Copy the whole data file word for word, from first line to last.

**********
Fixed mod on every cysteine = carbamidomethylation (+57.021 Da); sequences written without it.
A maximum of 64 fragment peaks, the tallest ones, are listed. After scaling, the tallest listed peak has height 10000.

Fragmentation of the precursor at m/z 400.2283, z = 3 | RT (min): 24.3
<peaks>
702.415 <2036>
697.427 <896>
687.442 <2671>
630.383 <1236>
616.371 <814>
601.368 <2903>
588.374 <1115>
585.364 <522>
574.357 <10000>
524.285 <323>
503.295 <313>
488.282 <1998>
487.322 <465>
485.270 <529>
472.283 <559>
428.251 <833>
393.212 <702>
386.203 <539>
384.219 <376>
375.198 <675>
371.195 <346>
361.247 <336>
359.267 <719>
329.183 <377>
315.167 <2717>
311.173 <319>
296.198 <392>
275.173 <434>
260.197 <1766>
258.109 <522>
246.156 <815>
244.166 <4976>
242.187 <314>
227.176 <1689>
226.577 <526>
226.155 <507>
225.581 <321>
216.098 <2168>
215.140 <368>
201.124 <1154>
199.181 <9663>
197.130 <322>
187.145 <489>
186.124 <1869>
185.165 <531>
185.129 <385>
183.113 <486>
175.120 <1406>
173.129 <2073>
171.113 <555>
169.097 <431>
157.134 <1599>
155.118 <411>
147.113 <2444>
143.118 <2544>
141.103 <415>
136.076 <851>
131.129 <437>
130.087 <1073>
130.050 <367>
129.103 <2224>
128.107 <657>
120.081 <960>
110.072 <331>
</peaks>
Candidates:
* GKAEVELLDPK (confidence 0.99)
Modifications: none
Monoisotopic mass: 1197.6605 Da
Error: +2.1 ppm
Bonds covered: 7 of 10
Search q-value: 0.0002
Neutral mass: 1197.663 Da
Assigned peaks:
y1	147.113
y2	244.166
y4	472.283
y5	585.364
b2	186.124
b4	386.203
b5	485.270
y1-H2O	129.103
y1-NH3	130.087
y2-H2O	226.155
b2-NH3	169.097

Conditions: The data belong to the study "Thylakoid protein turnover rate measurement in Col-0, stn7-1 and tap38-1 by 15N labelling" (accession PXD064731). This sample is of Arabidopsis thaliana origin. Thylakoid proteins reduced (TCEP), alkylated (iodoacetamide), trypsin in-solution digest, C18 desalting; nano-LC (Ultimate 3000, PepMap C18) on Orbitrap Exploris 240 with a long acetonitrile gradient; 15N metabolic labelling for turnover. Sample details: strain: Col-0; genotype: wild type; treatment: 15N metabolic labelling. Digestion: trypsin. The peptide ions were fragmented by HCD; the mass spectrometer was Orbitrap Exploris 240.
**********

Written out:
Fixed mod on every cysteine = carbamidomethylation (+57.021 Da); sequences written without it.
A maximum of 64 fragment peaks, the tallest ones, are listed. After scaling, the tallest listed peak has height 10000.

Fragmentation of the precursor at m/z 400.2283, z = 3 | RT (min): 24.3
<peaks>
702.415 <2036>
697.427 <896>
687.442 <2671>
630.383 <1236>
616.371 <814>
601.368 <2903>
588.374 <1115>
585.364 <522>
574.357 <10000>
524.285 <323>
503.295 <313>
488.282 <1998>
487.322 <465>
485.270 <529>
472.283 <559>
428.251 <833>
393.212 <702>
386.203 <539>
384.219 <376>
375.198 <675>
371.195 <346>
361.247 <336>
359.267 <719>
329.183 <377>
315.167 <2717>
311.173 <319>
296.198 <392>
275.173 <434>
260.197 <1766>
258.109 <522>
246.156 <815>
244.166 <4976>
242.187 <314>
227.176 <1689>
226.577 <526>
226.155 <507>
225.581 <321>
216.098 <2168>
215.140 <368>
201.124 <1154>
199.181 <9663>
197.130 <322>
187.145 <489>
186.124 <1869>
185.165 <531>
185.129 <385>
183.113 <486>
175.120 <1406>
173.129 <2073>
171.113 <555>
169.097 <431>
157.134 <1599>
155.118 <411>
147.113 <2444>
143.118 <2544>
141.103 <415>
136.076 <851>
131.129 <437>
130.087 <1073>
130.050 <367>
129.103 <2224>
128.107 <657>
120.081 <960>
110.072 <331>
</peaks>
Candidates:
* GKAEVELLDPK (confidence 0.99)
Modifications: none
Monoisotopic mass: 1197.6605 Da
Error: +2.1 ppm
Bonds covered: 7 of 10
Search q-value: 0.0002
Neutral mass: 1197.663 Da
Assigned peaks:
y1	147.113
y2	244.166
y4	472.283
y5	585.364
b2	186.124
b4	386.203
b5	485.270
y1-H2O	129.103
y1-NH3	130.087
y2-H2O	226.155
b2-NH3	169.097

Conditions: The data belong to the study "Thylakoid protein turnover rate measurement in Col-0, stn7-1 and tap38-1 by 15N labelling" (accession PXD064731). This sample is of Arabidopsis thaliana origin. Thylakoid proteins reduced (TCEP), alkylated (iodoacetamide), trypsin in-solution digest, C18 desalting; nano-LC (Ultimate 3000, PepMap C18) on Orbitrap Exploris 240 with a long acetonitrile gradient; 15N metabolic labelling for turnover. Sample details: strain: Col-0; genotype: wild type; treatment: 15N metabolic labelling. Digestion: trypsin. The peptide ions were fragmented by HCD; the mass spectrometer was Orbitrap Exploris 240.